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Promise Me This by Cathy Gohlke
Tyndale House Publishers, 20 January 2012


Michael Dunnagan was never supposed to sail on the Titanic, nor would he have survived if not for the courage of Owen Allen. Determined to carry out his promise to care for Owen’s relatives in America and his younger sister, Annie, in England, Michael works hard to strengthen the family’s New Jersey garden and landscaping business.


Annie Allen doesn’t care what Michael promised Owen. She only knows that her brother is gone—like their mother and father—and the grief is enough to swallow her whole. As Annie struggles to navigate life without Owen, Michael reaches out to her through letters. In time, as Annie begins to lay aside her anger that Michael lived when Owen did not, a tentative friendship takes root and blossoms into something neither expected. Just as Michael saves enough money to bring Annie to America, WWI erupts in Europe. When Annie’s letters mysteriously stop, Michael risks everything to fulfill his promise—and find the woman he’s grown to love—before she’s lost forever.


The very first thing I liked about Promise Me This is its short chapters. Made it easy for a busy mum to get through it as I was able to slip in a whole chapter here and there between chopping carrots and refereeing disputes.  It meant less disruption to the flow of the story than if I’d been constantly putting it down mid-chapter.  Cathy’s writing is tight and effective, easily painting the pictures of the historic setting without superfluity.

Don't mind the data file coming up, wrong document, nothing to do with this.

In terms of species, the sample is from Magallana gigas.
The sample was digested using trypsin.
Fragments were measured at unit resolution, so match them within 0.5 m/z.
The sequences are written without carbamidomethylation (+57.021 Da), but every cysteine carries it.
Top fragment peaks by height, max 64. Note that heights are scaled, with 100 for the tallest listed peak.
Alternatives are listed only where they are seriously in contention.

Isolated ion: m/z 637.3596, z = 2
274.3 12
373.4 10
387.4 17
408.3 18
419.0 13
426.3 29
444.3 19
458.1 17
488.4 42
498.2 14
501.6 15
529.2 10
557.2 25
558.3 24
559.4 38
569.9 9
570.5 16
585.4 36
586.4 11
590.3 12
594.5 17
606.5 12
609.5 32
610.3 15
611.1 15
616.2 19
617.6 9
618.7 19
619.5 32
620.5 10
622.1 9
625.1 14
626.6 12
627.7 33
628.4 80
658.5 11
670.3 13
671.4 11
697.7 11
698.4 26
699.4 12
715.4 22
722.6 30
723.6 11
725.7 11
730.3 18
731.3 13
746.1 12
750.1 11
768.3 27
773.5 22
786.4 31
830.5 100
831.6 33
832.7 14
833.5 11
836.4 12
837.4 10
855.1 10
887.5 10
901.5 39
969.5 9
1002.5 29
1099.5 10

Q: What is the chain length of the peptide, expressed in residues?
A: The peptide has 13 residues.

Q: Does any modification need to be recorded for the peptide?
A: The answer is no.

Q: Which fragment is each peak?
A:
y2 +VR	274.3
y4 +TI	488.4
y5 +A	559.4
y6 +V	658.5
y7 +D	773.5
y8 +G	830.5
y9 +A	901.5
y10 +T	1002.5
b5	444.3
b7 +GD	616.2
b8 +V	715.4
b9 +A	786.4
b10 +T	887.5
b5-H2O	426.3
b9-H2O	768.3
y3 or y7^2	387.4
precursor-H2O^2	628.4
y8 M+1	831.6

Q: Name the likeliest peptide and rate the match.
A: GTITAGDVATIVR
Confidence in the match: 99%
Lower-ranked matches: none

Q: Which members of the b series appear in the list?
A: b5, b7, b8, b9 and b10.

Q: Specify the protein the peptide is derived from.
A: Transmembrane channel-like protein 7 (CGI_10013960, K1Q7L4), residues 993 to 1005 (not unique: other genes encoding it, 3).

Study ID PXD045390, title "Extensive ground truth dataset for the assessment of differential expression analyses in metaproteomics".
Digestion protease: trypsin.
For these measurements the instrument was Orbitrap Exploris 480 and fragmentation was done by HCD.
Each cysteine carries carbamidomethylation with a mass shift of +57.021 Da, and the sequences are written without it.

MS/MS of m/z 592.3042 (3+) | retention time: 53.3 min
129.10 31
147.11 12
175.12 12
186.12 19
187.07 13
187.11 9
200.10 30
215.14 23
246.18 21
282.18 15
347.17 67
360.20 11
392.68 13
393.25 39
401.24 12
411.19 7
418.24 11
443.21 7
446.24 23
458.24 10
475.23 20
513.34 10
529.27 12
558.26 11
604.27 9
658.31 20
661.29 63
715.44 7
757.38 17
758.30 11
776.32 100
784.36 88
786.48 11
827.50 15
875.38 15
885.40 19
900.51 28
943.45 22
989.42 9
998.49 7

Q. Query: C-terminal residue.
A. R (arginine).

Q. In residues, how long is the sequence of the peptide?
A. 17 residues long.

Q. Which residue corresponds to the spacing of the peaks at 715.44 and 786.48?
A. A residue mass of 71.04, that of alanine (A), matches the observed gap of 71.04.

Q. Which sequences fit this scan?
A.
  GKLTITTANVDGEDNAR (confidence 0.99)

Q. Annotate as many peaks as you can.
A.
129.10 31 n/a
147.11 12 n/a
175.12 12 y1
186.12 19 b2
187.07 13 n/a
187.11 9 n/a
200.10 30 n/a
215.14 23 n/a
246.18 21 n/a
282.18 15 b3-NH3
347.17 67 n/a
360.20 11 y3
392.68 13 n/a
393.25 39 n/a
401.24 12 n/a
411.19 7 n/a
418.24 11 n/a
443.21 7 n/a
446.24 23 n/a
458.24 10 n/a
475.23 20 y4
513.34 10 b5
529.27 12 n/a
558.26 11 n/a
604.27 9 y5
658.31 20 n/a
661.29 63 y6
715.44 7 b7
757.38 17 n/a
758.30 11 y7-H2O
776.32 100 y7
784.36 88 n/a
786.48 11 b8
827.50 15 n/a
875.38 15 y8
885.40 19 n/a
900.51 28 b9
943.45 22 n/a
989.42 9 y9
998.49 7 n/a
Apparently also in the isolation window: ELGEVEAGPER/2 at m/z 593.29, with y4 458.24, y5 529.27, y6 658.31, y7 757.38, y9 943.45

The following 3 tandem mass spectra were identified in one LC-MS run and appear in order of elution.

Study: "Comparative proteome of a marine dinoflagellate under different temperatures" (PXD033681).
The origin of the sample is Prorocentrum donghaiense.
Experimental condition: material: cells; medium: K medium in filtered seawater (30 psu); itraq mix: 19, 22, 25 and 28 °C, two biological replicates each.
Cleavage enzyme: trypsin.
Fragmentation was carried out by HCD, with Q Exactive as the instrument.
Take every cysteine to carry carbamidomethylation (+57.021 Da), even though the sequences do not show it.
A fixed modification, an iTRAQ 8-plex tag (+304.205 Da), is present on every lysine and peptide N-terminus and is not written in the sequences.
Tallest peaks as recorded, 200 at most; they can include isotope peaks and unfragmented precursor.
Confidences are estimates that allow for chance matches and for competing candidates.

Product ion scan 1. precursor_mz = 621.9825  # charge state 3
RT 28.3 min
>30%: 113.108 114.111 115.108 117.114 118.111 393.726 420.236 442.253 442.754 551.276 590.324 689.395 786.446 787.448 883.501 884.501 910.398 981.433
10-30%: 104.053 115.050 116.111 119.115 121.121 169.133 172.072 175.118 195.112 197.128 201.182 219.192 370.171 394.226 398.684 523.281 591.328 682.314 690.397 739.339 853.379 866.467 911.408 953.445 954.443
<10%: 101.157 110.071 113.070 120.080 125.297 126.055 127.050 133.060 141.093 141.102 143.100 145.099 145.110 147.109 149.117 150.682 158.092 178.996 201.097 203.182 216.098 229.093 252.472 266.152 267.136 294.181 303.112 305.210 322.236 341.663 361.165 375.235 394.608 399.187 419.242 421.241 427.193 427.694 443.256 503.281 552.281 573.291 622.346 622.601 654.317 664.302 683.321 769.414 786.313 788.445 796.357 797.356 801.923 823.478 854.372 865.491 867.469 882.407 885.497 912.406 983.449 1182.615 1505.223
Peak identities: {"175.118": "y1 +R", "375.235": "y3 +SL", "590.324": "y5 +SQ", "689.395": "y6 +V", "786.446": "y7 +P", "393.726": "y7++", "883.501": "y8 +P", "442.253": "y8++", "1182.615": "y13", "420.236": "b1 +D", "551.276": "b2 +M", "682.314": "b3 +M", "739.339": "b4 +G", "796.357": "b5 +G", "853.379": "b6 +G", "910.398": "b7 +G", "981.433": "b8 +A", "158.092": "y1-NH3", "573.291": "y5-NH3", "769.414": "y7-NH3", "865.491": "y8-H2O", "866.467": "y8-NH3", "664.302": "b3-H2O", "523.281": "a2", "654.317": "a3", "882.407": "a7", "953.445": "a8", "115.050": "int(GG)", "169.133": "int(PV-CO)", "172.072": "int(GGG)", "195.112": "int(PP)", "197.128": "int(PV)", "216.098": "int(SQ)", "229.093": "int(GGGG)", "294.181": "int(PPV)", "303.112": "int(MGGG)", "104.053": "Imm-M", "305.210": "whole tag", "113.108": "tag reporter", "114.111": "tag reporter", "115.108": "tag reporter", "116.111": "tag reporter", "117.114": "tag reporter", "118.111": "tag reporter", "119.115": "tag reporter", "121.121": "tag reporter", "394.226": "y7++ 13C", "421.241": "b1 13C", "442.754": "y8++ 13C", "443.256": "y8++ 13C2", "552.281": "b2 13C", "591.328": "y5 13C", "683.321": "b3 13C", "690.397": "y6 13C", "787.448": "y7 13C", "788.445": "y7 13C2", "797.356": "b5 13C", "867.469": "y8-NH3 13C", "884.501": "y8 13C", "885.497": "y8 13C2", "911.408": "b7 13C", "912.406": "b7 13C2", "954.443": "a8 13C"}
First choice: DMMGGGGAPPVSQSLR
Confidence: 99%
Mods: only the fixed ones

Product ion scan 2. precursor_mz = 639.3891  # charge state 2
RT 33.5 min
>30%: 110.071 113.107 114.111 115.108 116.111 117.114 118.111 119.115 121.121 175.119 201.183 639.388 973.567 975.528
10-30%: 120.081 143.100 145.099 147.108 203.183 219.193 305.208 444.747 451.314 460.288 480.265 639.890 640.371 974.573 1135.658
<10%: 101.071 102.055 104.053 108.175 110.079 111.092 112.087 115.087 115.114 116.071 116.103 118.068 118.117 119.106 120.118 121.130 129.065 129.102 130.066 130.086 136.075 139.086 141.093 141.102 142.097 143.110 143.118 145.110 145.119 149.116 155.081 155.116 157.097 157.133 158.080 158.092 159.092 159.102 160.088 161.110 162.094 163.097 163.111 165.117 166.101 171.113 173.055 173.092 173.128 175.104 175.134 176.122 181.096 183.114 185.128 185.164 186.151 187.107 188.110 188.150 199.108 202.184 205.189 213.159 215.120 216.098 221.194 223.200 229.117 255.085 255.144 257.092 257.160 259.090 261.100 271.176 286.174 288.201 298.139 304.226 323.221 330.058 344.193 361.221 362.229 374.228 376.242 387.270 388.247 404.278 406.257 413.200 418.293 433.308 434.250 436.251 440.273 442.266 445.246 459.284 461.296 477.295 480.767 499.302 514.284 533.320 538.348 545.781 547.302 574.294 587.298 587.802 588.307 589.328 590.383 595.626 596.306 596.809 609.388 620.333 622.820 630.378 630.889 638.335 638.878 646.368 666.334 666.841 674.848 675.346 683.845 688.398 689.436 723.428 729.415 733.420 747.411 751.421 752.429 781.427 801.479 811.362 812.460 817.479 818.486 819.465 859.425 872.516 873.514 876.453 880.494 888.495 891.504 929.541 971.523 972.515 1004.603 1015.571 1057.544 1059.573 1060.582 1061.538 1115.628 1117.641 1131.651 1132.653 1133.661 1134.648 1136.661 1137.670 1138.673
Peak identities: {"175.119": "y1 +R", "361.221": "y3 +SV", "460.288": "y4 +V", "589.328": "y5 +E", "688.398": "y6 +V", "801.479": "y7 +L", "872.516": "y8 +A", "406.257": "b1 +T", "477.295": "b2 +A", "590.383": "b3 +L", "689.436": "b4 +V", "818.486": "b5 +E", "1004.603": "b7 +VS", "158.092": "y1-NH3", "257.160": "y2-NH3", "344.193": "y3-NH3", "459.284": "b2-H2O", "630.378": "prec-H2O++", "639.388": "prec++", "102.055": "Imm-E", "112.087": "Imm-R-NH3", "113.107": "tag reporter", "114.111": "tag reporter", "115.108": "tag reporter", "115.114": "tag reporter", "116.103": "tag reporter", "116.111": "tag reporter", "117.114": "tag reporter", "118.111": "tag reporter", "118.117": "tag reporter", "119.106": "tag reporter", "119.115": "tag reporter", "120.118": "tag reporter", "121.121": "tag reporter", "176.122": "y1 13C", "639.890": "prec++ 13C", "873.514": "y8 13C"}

Promise Me This is a love story – true, sacrificial and enduring love, with a good dose of romance thrown in for good measure! It’s full of endearing – and loathsome – characters, entwined in the dramatic and life-changing period of history in the sinking of Titanic, and WWI.


Owen is a compassionate and caring man.  His ability to put the needs of others before his is the catalyst behind the story, and his enduring legacy brings hope and healing to many.  Annie has to overcome her anger and bitterness, and Michael his painful past and guilt.  The book brings them both through a journey of reflection, searching and finally surrender at the foot of the cross.  It’s done so naturally and eloquently that nothing feels forced onto the reader.


There’s a positively heart stopping battlefield rendezvous that left me holding my breath for goodness knows how long. Shortly after, I reached a point the book where I thought I could go no further.  I anticipated the heartache and the tears (the characters’ and mine!) and wondered if I could put myself through it.  But of course I could – I had to – because you can’t just stop a book like this.  You have to read on, get through the tragedy in order to come out the other side with hope.


There was just one problem with the story; at the end – I needed just a bit more.  Just a bit more to describe the emotion, a bit more of a sampling of the happily-ever-after.

But otherwise I loved the period, loved the characters and loved their story.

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